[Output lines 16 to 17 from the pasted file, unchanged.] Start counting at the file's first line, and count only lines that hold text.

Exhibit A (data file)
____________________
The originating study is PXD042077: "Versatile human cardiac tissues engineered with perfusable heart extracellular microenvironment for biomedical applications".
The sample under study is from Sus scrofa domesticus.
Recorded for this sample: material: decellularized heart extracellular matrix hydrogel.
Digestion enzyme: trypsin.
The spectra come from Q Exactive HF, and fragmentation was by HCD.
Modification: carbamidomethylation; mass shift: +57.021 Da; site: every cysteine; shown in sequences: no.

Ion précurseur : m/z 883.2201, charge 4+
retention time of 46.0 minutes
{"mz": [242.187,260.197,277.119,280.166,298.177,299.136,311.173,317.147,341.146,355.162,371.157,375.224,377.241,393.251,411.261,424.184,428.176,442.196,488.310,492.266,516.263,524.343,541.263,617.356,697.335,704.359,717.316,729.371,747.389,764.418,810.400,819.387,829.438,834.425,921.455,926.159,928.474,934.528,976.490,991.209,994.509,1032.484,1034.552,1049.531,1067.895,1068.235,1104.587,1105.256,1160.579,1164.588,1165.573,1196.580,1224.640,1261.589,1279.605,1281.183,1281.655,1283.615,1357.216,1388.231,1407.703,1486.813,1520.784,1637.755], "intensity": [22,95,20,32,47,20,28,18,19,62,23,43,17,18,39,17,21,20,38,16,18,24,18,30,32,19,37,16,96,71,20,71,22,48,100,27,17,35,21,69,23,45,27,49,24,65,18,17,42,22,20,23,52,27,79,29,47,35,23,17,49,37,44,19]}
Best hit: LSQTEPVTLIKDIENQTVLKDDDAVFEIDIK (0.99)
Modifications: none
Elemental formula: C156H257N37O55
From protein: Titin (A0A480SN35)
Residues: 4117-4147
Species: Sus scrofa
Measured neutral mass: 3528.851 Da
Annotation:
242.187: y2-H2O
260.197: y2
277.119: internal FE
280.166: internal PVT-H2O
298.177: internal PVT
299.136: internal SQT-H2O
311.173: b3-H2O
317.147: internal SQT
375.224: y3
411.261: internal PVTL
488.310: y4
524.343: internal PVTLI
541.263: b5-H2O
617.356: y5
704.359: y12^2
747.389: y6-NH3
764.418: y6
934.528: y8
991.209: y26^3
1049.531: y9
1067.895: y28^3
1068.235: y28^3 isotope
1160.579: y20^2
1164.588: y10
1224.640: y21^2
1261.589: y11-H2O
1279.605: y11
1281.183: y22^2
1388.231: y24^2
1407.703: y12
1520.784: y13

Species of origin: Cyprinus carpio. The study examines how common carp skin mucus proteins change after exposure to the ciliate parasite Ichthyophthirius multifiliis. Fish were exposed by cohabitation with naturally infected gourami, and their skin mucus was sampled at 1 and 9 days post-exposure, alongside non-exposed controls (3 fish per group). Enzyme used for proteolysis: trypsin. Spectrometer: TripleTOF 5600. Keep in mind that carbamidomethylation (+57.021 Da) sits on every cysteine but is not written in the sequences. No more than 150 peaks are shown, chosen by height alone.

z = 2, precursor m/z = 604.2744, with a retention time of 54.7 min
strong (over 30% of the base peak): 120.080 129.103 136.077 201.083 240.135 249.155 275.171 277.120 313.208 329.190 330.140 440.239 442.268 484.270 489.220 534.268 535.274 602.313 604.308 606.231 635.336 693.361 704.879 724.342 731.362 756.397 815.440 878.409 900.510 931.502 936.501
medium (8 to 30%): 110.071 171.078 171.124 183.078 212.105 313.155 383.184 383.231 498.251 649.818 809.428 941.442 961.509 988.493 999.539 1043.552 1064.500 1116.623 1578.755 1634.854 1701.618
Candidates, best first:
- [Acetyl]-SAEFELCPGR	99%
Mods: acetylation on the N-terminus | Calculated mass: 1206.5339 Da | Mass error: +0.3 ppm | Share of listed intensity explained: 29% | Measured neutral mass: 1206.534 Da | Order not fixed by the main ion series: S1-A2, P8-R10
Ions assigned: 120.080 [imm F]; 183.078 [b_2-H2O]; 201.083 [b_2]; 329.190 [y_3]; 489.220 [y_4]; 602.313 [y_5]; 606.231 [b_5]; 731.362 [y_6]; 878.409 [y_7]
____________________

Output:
Measured neutral mass: 3528.851 Da
Annotation: